All 1973 and later engines are equipped with exhaust gas recirculation (EGR). This system consists of a metering valve, a vacuum line to the carburetor, and cast-in exhaust gas passages in the intake manifold. The EGR valve is controlled by carburetor vacuum, and accordingly opens and closes to admit exhaust gases into the fuel/air moisture. The exhaust gases lower the combustion temperature, and reduce the amount of oxides of nitrogen (NOx) produced. The valve is closed at idle between the two extreme throttle positions.
In most installations, vacuum to the EGR valve is controlled by a thermal vacuum switch (TVS); the switch, which is installed into the engine block, shuts off vacuum to the EGR valve until the engine is hot. This prevents the stalling and lumpy idle which would result if EGR occurred when the engine was cold.
As the vehicle accelerates, the carburetor throttle plate uncovers the vacuum port for the EGR valve. At 3-5 in. Hg, the EGR valve opens and then some of the exhaust gases are allowed to flow into the air/fuel mixture to lower the combustion temperature. At full throttle the valve closes again.
Some California engines are equipped with a duel diaphragm EGR valve. This valve further limits the exhaust gas opening (compared to the single diaphragm EGR valve) during high intake manifold vacuum periods, such as high speed cruising, and provides more exhaust gas recirculation during acceleration when manifold vacuum is low. In addition to the hose running to the thermal vacuum switch, a second hose is connected directly to the intake manifold.
For 1977, all California vehicles delivered in areas above 4,000 ft. are equipped with back pressure EGR valves. This valve is also used on all 1978 vehicles. The EGR valve receives exhaust back pressure through its hollow shaft. This exerts a force on the bottom of the control valve diaphragm, opposed by a light spring. Under low exhaust pressure (low engine load and partial throttle), the EGR signal is reduced by an air bleed. Under conditions of high exhaust pressure (high engine load and large throttle opening), the air bleed is closed and the EGR valve responds to an unmodified vacuum signal. At wide open throttle, the EGR flow is reduced in proportion to the amount of vacuum signal available.
An EGR valve that stays open when it should be closed causes weak combustion, resulting in a rough running engine and/or frequent stalling. Too much EGR flow at idle, cruise, or when cold can cause any of the following:
An EGR valve which is stuck closed and allows little or no EGR flow causes extreme combustion temperatures (too hot) during acceleration. Spark knock (detonation or pinging), engine over heating and excess engine emissions can all be a result, as well as engine damage. See the accompanying EGR system diagnosis chart for possible cause and correction procedures.
REMOVAL & INSTALLATION
- Detach the vacuum lines from the EGR valve.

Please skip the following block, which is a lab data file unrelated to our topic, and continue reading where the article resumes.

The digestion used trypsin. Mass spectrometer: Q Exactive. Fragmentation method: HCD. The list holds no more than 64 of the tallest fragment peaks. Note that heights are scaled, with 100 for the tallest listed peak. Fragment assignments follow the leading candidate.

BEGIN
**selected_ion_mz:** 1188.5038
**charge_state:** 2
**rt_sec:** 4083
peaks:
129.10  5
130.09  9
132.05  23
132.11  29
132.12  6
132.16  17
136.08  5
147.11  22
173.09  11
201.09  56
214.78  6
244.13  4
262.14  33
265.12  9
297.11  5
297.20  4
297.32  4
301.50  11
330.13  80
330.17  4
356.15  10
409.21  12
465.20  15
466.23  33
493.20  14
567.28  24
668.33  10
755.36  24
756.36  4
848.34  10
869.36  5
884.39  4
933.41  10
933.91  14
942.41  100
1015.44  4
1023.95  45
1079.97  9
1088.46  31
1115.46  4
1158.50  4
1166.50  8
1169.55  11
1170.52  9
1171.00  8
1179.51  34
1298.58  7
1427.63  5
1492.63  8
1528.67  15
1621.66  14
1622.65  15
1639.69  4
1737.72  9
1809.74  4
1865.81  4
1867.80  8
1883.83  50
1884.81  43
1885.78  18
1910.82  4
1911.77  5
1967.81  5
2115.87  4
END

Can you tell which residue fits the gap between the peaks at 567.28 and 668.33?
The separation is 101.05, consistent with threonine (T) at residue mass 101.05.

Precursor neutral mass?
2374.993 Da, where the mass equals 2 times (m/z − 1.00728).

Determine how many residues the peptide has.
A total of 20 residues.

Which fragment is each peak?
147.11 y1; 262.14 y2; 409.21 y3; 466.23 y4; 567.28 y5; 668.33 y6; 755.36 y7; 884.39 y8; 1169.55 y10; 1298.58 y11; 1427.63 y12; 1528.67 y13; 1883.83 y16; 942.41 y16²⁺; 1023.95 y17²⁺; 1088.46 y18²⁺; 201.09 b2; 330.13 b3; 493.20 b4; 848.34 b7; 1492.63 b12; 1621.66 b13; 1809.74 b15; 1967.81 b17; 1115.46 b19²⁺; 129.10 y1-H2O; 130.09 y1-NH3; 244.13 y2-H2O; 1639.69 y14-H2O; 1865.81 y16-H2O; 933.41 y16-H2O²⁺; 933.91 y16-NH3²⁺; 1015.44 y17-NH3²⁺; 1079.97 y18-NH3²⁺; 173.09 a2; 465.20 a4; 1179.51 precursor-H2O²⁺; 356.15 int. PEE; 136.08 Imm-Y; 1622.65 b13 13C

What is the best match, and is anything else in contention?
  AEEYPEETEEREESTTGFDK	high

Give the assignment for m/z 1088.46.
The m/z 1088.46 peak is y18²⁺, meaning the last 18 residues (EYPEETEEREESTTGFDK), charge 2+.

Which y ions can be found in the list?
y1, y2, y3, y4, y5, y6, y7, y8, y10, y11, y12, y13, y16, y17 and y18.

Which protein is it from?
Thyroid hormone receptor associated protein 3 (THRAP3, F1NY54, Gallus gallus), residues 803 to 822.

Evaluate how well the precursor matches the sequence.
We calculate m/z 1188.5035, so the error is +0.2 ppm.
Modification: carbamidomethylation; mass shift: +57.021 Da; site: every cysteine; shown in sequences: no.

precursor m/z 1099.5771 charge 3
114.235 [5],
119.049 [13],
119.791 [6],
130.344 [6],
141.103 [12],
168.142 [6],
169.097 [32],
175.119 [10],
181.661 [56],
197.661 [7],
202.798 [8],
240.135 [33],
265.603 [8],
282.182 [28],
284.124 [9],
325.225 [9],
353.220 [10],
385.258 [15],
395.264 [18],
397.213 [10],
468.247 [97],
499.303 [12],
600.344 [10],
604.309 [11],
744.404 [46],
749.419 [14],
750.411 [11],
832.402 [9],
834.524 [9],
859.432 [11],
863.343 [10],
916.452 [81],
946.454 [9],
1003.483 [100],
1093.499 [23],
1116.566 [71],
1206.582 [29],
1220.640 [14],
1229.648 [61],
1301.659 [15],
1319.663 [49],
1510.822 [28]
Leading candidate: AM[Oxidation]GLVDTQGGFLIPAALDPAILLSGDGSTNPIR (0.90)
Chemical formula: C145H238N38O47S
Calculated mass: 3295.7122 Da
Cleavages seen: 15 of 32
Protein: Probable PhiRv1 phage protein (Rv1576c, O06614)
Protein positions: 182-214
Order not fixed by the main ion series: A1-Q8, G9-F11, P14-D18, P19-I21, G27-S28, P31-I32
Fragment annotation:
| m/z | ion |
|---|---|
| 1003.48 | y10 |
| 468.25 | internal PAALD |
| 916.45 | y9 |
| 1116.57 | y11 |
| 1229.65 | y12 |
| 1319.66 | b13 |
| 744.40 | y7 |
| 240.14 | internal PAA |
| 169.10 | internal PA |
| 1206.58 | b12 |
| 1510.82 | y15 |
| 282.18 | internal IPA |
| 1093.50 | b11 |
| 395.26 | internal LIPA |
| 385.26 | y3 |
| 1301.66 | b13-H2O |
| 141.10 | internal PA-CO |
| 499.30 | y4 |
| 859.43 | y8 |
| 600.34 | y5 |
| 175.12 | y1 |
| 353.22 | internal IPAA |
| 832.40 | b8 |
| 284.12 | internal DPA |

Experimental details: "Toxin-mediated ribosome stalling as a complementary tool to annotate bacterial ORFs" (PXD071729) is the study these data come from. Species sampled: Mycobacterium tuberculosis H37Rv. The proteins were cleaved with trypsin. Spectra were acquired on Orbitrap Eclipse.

- Unfasten the two bolts or bolt and clamp which attach the valve to the manifold. Withdraw the valve.
- Installation is the reverse of removal. Always use a new gasket between the valve and the manifold. On dual diaphragm valves, attach the carburetor vacuum line to the tube at the top of the valve, and the manifold vacuum line to the tube at the center of the valve.
- Drain the radiator.
- Disconnect the vacuum lines from the switch noting their locations. Remove the switch.
- Apply sealer to the threaded portion of the new switch, and install it, torquing to 15 ft. lbs.
- Rotate the head of the switch to a position that will permit easy hookup of vacuum hoses. Then install the vacuum hoses to the proper connectors.
EGR VALVE CLEANING
Valves That Protrude from Mounting Face
- Remove the vacuum hose from the EGR valve assembly. Remove the two attaching bolts, remove the EGR valve from the intake manifold and discard the gasket.
- Holding the valve assembly in hand, tap the valve lightly with a small plastic hammer to remove exhaust deposits from the valve seat. Shake out any loose particles. DO NOT put the valve in a vise.
- Carefully remove any exhaust deposits from the mounting surface of the valve with a wire wheel or putty knife. Do not damage the mounting surface.
- Depress the valve diaphragm and inspect the valve seating areas through the valve outlet for cleanliness. If the valve and/or seat are not completely clean, repeat Step 2.
- Look for exhaust deposits in the valve outlet, and remove any deposits with an old screwdriver.
- Clean the mounting surfaces of the intake manifold and valve assembly. Using a new gasket, install the valve assembly to the intake manifold. Torque the bolts to 25 ft. lbs. Connect the vacuum hose.
- Clean the base of the valve with a wire brush or wheel to remove exhaust deposits from the mounting surface.
- Clean the valve seat and valve in an abrasive-type spark plug cleaning machine or sandblaster. Most machine shops provide this service. Make sure the valve portion is cleaned (blasted) for about 30 seconds, and that the valve is also cleaned with the diaphragm spring fully compressed (valve unseated). The cleaning should be repeated until all deposits are removed.
- The valve must be blown out with compressed air thoroughly to ensure all abrasive material is removed from the valve.
- Clean the mounting surface of the intake manifold and valve assembly. Using a new gasket, install the valve assembly to the intake manifold. Torque the bolts to 25 ft. lbs. Connect the vacuum hose.